specimens are still extant in such of our older towns as Boston, Salem,
and Marblehead. Its form admitted, however, of a good defense. The walls
are of hewn timber about six inches thick, and bullet-proof. On the
north-east, and where the timbers were ten inches thick, they have
rotted away under their long exposure to the weather. I observed a
loop-hole or two that had not been closed up, and that the roof frame
was of oak, with the bark adhering to it.[80]

In one room was an old hand-loom; in another a spinning-wheel lay
overturned; and in the fire-place the iron crane, blackened with soot,
was still fixed as it might have been when the garrison was beset in
'92. Between the house and the road is the Junkins's family
burying-ground. The house attracts many curious visitors, though it
lacks its ancient warlike accessories, its lookouts, palisades, and
flankarts.

A few rods farther on, in descending the hill, is the M'Intire garrison.
It is on the opposite side of the Berwick road from the house through
which I have just hurried the reader; and, except that a newer addition
has been joined to the garrison part, does not materially differ from
it. Mr. M'Intire, now the owner of both houses, showed me an opening in
the floor of the projection through which, according to the family
tradition, boiling water was poured upon the heads of any who might try
to force an entrance.

It has been supposed that these two garrisons were erected as early as
1640 or 1650. As no motive existed for building such houses at that
time, the tradition is not entitled to credit. Few of the Indians were
possessed of fire-arms, as the sale to them was strictly prohibited in
the English colonies. The digging up of the hatchet by the eastern
Indians, in 1676, during Philip's war, probably first led to the
building of fortified houses in all the sea-coast towns. During the
attack of 1692, the four garrisons in York saved the lives of those they
sheltered, while fifty of the defenseless inhabitants were killed
outright, and one hundred and fifty were led prisoners to Canada.

It is not my purpose to pursue farther the history of ancient
Agamenticus. The state of the settlement five years after its
destruction by the Indians appears in a memorial to the French minister,
prepared in order to show the feasibility of a thorough wiping out of
the English settlements from Boston to Pemaquid:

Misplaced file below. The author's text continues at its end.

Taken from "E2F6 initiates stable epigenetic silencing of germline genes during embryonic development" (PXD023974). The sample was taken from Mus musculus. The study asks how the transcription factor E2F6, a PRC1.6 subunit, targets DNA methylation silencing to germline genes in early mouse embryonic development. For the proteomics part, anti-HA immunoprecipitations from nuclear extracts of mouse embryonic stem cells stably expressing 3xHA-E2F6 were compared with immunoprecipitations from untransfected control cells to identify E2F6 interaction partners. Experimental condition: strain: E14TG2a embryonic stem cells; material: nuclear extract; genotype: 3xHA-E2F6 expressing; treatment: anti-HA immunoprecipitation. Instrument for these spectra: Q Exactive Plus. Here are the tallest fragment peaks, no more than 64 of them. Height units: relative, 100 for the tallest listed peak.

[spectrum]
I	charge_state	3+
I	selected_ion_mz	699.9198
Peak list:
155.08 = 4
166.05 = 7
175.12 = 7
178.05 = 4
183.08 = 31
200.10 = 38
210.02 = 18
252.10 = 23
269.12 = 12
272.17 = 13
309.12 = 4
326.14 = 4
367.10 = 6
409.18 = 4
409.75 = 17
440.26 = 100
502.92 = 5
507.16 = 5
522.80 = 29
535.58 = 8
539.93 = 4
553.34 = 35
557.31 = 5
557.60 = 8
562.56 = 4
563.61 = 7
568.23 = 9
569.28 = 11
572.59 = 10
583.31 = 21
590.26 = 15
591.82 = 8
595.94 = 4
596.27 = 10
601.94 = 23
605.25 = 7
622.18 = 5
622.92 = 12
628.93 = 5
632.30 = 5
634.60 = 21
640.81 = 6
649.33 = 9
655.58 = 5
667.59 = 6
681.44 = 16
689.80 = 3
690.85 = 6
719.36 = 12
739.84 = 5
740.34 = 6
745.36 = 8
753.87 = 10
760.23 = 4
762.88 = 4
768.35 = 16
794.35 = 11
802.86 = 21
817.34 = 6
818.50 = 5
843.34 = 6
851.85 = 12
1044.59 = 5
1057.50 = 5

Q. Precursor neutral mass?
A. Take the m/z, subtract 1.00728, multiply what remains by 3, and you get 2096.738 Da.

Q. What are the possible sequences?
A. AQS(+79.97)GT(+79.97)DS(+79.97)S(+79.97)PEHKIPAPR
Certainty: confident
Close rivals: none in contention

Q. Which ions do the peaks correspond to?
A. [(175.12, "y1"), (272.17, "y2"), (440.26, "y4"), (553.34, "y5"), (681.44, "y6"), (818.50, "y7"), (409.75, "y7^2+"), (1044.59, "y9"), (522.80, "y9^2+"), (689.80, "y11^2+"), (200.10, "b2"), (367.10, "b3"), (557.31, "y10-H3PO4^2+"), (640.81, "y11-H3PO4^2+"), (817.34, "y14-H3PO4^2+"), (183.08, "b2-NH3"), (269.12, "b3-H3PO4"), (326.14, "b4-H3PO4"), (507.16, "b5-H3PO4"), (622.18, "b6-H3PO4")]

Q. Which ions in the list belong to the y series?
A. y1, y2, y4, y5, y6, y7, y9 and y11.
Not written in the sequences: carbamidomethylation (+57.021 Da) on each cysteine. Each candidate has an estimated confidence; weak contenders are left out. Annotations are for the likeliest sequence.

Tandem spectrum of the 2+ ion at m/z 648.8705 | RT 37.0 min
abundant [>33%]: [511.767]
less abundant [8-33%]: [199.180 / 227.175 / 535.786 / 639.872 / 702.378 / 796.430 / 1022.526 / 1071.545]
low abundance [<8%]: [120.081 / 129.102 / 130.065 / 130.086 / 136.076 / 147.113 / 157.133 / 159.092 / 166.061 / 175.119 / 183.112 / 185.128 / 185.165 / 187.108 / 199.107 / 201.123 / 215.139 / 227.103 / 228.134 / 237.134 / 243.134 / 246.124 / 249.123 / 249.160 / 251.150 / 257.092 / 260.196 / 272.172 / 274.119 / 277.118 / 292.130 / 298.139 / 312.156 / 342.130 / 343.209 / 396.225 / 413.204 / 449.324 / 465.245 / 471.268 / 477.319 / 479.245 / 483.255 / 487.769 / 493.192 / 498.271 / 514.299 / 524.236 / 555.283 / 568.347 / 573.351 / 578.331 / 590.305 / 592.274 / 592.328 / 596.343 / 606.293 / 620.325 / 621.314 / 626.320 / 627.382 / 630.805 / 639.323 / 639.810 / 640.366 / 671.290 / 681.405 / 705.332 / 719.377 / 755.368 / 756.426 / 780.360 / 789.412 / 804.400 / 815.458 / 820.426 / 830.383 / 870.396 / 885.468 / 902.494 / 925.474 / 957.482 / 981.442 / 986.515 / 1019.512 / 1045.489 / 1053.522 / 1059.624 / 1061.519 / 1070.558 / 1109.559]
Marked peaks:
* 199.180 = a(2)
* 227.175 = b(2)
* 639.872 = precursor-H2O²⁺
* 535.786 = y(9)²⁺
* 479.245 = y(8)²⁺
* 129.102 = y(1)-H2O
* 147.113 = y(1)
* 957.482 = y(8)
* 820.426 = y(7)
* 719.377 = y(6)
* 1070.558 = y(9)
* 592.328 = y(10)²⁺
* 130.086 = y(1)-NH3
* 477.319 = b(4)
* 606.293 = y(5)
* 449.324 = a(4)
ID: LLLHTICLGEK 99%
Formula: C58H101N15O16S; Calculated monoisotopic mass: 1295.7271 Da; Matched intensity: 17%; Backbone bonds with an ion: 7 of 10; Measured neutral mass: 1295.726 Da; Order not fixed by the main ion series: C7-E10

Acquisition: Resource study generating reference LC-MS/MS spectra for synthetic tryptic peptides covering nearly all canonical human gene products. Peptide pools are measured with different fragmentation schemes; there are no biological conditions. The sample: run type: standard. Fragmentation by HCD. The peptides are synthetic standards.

"From Wells Bay to York is a distance of five leagues. There is a fort
within a river. All the houses having been destroyed five years ago by
the Indians, the English have re-assembled at this place, in order to
cultivate their lands. The fort is worthless, and may have a garrison of
forty men."

As a memorial of the dark days when settler fought with savage, the
Junkins's garrison-house appeals for protection in its decrepit old age.
Its frame is still strong. A few boards and a kindly hand should not be
wanting to stay its ruin. I left it as for nearly two hundred years it
has stood,

    "On its windy site uplifting gabled roof and palisade,
    And rough walls of unhewn timber with the moonlight overlaid."

[Illustration]

FOOTNOTES:

[68] "Massachusetts Historical Collections," 1792, vol. i.

[69] An Irishman, Darby Field by name.

[70] Purchas, vol. iv., 1647.

[71] In England there is a cockle called the purple, from the coloring
matter it contains, believed to be one of the sources from which the
celebrated Tyrian dye was obtained. The discovery is attributed in
mythical story to a dog. The Tyrian Hercules was one day walking with
his sweetheart by the shore, followed by her lap-dog, when the animal
seized a shell just cast upon the beach. Its lips were stained with the
beautiful purple flowing from the shell, and its mistress, charmed with
the color, demanded a dress dyed with it of her lover.

[72] Situated on Stage Neck, a rocky peninsula connected with the main
shore by a narrow isthmus, on which is a beach. There was formerly a
fort on the north-east point of the Neck.

[73] Sir F. Gorges's own relation.

[74] About 1647 the settlements at Agamenticus were made a town by the
name of York, probably from English York.

[75] Confederation of the colonies for mutual protection.

[76] Elizabeth died while Martin Pring was preparing to sail for
America; and Essex and Raleigh both went to the block.

[77] The insertion of the lengthy title in full appears unnecessary.

[78] The celebrated commentator.

[79] We are warranted in the belief that the first services held in this
plantation were those of the Church of England. The first, or borough,
charter mentions the church chapel. Robert Gorges, in 1623, brought over
an Episcopal chaplain, William Morrell, and with him also came, as is
supposed, Rev. William Blackstone, the first inhabitant of Boston.

[80] Hutchinson says: "In every frontier settlement there were more or
less garrison houses, some with a flankart at two opposite angles,